Cabbage or headed cabbage (comprising several cultivars of Brassica oleracea) is a leafy green or purple biennial plant, grown as an annual vegetable crop for its dense-leaved heads.
Cabbage is descended from the wild cabbage, and is closely related to broccoli and cauliflower, Brussels sprouts and savoy cabbage which are sometimes called cole crops.
Cabbage was most likely domesticated somewhere in Europe before 1000 BC, although savoys were not developed until the 16th century. By the Middle Ages, cabbage had become a prominent part of European cuisine.
In Roman times cabbage was a relatively expensive vegetable that was widely used in a dish we now know as corned beef and cabbage.
By the 15th century, it was widely cultivated in Europe and came to North America with the early settlers.
Cabbage heads generally range from 0.5 to 4 kilograms (1 to 9 lb), and can be green, purple and white. Smooth-leafed firm-headed green cabbages are the most common, with smooth-leafed red and crinkle-leafed savoy cabbages of both colors seen more rarely. It is a multi-layered vegetable.
Popular green cabbages are:
- Polar Green
- Green Express
- Sunupand Belbro
Red types include:
- Ruby Ball
- Red Acre
- Red Perfection
Mid-season varieties include:
- Green Express
- Shamrock, Super Red
- Prime Time.
Late storage ones include:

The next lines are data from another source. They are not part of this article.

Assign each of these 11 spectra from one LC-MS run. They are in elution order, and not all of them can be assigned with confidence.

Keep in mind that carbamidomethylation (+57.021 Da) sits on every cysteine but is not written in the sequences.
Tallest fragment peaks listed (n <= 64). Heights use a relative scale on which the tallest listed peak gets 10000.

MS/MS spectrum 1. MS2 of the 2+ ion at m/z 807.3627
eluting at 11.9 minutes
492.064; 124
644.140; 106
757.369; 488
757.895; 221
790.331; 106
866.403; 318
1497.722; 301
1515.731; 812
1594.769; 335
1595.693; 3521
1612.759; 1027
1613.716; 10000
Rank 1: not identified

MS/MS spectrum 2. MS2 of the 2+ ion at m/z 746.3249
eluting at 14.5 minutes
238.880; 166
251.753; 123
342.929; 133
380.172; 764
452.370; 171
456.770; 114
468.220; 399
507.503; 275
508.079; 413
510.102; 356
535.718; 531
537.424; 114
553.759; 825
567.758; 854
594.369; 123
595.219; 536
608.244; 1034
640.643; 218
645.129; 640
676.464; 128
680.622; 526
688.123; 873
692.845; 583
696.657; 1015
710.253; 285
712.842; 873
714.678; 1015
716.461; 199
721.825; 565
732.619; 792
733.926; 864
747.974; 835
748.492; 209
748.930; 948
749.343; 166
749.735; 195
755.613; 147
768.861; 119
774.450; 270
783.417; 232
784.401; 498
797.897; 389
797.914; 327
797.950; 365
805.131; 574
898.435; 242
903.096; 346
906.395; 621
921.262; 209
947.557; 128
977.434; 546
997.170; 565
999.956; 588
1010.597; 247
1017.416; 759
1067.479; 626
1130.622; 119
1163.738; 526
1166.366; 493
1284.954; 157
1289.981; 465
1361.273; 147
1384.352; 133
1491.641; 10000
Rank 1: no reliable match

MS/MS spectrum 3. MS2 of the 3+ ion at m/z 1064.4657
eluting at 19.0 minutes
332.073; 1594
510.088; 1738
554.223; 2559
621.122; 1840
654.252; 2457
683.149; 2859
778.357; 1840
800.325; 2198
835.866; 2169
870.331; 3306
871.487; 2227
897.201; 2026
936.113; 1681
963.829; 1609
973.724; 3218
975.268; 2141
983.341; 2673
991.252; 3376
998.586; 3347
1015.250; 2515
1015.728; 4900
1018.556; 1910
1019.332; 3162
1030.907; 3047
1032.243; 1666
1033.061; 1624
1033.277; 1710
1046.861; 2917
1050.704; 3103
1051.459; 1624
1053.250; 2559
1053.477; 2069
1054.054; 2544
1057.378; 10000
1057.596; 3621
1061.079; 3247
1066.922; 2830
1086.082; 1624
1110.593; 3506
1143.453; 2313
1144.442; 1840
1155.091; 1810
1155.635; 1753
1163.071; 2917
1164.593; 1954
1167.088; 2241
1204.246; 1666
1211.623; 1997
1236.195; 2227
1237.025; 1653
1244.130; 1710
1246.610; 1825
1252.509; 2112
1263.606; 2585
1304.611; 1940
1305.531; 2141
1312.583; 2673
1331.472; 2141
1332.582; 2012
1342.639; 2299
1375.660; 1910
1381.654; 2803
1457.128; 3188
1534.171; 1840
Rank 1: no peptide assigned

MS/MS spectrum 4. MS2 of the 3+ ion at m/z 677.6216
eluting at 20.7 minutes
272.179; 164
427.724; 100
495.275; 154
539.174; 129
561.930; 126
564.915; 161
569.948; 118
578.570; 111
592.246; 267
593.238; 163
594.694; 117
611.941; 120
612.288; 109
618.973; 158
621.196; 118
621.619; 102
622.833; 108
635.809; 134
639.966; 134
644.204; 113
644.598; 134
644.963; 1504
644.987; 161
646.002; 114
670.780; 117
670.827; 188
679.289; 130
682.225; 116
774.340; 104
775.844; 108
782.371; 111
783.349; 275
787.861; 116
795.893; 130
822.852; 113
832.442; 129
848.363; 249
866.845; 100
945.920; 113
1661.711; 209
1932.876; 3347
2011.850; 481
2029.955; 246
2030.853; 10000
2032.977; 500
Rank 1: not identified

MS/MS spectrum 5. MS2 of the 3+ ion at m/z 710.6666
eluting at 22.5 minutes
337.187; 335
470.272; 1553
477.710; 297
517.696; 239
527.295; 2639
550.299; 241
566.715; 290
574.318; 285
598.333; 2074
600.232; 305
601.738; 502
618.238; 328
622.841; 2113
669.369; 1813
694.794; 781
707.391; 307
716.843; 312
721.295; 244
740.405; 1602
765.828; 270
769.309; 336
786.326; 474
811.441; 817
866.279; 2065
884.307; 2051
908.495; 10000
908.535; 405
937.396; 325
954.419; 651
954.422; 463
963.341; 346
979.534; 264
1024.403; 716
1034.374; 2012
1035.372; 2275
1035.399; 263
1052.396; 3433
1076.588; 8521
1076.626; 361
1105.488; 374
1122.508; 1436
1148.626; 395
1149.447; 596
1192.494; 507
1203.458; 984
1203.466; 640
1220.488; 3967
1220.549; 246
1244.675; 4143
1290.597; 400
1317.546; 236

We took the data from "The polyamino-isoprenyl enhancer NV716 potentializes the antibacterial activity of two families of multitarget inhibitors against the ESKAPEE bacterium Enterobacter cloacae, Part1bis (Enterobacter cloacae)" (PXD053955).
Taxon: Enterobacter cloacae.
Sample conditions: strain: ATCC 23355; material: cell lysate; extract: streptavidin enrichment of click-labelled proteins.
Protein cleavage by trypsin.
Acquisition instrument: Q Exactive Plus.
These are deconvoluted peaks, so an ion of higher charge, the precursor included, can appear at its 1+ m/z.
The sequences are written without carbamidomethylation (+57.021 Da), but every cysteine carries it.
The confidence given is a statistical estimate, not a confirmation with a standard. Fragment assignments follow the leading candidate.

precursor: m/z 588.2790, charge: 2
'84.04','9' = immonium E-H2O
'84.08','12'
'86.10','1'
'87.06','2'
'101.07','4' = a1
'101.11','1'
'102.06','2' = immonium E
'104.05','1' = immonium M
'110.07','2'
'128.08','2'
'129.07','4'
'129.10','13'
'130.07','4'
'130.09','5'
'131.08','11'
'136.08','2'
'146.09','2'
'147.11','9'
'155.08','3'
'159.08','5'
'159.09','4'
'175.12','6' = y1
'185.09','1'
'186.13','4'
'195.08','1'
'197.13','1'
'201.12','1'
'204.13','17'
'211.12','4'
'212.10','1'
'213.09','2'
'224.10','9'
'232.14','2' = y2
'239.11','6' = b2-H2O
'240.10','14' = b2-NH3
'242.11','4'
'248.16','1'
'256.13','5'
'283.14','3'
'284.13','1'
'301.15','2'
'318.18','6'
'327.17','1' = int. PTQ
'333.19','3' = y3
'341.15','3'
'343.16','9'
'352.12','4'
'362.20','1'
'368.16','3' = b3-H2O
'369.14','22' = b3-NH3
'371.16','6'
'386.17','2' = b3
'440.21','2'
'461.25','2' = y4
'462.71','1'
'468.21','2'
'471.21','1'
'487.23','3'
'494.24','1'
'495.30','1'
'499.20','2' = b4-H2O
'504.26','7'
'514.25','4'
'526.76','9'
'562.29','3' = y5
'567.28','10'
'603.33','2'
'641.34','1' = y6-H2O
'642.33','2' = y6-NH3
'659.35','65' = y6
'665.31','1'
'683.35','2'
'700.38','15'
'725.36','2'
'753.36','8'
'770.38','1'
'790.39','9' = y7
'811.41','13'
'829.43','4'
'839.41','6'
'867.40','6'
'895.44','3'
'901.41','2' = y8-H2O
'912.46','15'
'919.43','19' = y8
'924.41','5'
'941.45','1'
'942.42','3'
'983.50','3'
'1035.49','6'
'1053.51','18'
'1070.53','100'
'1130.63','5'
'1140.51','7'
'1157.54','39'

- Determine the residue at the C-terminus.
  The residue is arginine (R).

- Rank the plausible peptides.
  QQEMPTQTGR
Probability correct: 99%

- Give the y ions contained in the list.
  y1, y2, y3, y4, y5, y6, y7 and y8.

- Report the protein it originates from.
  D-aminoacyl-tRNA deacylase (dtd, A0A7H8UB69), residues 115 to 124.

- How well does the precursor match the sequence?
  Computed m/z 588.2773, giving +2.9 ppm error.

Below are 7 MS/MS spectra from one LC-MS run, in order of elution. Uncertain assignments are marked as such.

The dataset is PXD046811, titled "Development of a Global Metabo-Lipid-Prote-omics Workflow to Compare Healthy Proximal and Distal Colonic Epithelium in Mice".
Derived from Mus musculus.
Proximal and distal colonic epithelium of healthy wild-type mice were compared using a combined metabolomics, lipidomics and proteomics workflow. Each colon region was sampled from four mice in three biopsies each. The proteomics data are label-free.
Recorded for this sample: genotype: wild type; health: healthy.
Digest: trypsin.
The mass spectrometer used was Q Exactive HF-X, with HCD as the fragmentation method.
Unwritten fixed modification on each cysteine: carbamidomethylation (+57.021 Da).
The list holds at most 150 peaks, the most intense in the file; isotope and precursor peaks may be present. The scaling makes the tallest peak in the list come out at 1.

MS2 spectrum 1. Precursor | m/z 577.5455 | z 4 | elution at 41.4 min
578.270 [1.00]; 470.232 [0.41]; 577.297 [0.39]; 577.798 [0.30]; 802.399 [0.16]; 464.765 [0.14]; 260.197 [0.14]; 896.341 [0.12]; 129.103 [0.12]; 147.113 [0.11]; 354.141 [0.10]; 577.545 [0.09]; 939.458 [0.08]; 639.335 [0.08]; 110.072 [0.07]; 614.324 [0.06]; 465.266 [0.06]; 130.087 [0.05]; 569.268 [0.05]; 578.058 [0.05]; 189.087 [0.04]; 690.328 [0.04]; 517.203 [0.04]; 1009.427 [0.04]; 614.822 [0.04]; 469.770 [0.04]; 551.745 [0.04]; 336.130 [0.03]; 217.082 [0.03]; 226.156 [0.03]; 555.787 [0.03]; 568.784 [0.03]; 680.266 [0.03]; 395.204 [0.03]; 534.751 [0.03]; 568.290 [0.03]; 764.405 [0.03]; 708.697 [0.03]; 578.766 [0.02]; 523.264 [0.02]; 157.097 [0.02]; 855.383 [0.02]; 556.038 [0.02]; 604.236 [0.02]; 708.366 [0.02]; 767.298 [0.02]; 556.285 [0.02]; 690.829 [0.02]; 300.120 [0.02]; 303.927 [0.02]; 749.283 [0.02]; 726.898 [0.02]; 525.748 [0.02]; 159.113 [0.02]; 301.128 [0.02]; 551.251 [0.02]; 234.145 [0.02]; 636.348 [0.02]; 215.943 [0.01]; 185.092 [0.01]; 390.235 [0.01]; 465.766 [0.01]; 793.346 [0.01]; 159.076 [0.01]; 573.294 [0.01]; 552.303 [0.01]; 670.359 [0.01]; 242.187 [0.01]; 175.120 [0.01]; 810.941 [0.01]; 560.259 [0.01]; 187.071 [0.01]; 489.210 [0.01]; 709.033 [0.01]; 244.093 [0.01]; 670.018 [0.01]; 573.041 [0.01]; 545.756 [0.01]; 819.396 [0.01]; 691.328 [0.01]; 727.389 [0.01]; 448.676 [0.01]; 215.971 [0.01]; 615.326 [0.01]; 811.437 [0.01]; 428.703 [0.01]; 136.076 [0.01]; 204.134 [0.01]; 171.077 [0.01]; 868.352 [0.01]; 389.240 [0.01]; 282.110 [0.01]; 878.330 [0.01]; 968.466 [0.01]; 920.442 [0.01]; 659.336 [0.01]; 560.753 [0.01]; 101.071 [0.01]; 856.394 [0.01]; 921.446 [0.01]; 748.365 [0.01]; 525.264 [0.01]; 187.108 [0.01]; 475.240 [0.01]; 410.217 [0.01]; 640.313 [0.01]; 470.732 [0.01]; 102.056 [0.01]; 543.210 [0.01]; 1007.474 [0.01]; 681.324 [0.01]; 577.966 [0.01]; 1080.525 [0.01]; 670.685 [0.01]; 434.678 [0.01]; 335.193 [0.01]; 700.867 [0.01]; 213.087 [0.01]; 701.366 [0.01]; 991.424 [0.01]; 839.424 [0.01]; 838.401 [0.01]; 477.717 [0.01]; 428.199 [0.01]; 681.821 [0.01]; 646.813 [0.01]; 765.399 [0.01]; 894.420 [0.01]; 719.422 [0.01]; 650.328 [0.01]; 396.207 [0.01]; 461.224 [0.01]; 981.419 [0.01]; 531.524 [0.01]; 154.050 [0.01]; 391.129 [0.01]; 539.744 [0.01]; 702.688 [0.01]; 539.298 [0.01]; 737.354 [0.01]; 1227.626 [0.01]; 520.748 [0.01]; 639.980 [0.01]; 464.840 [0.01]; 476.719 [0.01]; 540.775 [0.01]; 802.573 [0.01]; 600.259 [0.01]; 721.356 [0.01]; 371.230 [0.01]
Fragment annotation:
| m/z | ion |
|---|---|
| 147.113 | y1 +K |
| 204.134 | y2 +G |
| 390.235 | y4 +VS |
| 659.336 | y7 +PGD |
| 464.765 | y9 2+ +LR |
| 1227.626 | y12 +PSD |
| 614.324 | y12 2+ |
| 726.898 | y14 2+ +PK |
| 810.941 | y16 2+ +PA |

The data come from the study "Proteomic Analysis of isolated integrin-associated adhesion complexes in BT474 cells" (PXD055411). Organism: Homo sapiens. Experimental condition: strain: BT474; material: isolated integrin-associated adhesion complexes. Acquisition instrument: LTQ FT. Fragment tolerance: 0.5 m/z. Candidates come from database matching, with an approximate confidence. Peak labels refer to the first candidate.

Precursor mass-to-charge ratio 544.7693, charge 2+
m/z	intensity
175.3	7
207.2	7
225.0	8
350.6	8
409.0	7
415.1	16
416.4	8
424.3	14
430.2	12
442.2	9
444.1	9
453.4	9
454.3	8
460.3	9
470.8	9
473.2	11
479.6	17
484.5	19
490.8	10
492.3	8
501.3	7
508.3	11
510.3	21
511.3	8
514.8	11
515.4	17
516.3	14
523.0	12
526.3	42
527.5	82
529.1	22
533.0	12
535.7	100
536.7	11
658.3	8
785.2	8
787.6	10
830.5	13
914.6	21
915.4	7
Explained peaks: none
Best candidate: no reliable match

In 2014, the top 3 producers of cabbages and other brassicas (in volume) were:
Canada was #32 on the list.
1 serving of cabbage = 1 cup (approximately 89 g)
- contains approximately 25 calories
- good source of Vitamin C
- source of Folacin
BUYING AND STORING
- Look for firm heads that seem relatively heavy for their size.
- Leaves should be fresh and crisp-looking, firmly packed and without blemishes or signs of wilting along the edges.
- To store cabbages for several weeks, refrigerate in a moisture-proof bag.
- Winter cabbages will keep for longer periods if kept moist and cool in a root cellar or similar cold-storage area.
- pickled or fermented for dishes such as sauerkraut and kimchi
- steamed, stewed, sautéed and braised
- eaten raw
- Grated or shredded in a salad
- cooked in a rich cheese sauce
- stuffing the leaves with a savoury meat and herb filling and simmering shredded (cabbage rolls)
- The Greek poet, Homer (who live around 850 BC), mentions Achilles washing cabbages, in his epic poem the ‘Iliad.’
- One cup of shredded raw cabbage contains 190% of the recommended daily amount of vitamin C.
- There are at least a hundred different types of cabbage grown throughout the world
- Wikipedia (October 2017). Cabbage. Retrieved from https://en.wikipedia.org/wiki/cabbage
- Foodland Ontario. (October 2017) .Cabbage. Retrieved from https://www.ontario.ca/foodland/food/cabbage
- Food and Agriculture Organization of the United Nations. FAOSTAT Data. Retrieved from http://www.fao.org/faostat/en/#data
- Tyler Herbst, Sharon. (2001). The New Food Lover’s Companion (3rd ed.). New York: Barron’s Educational Series.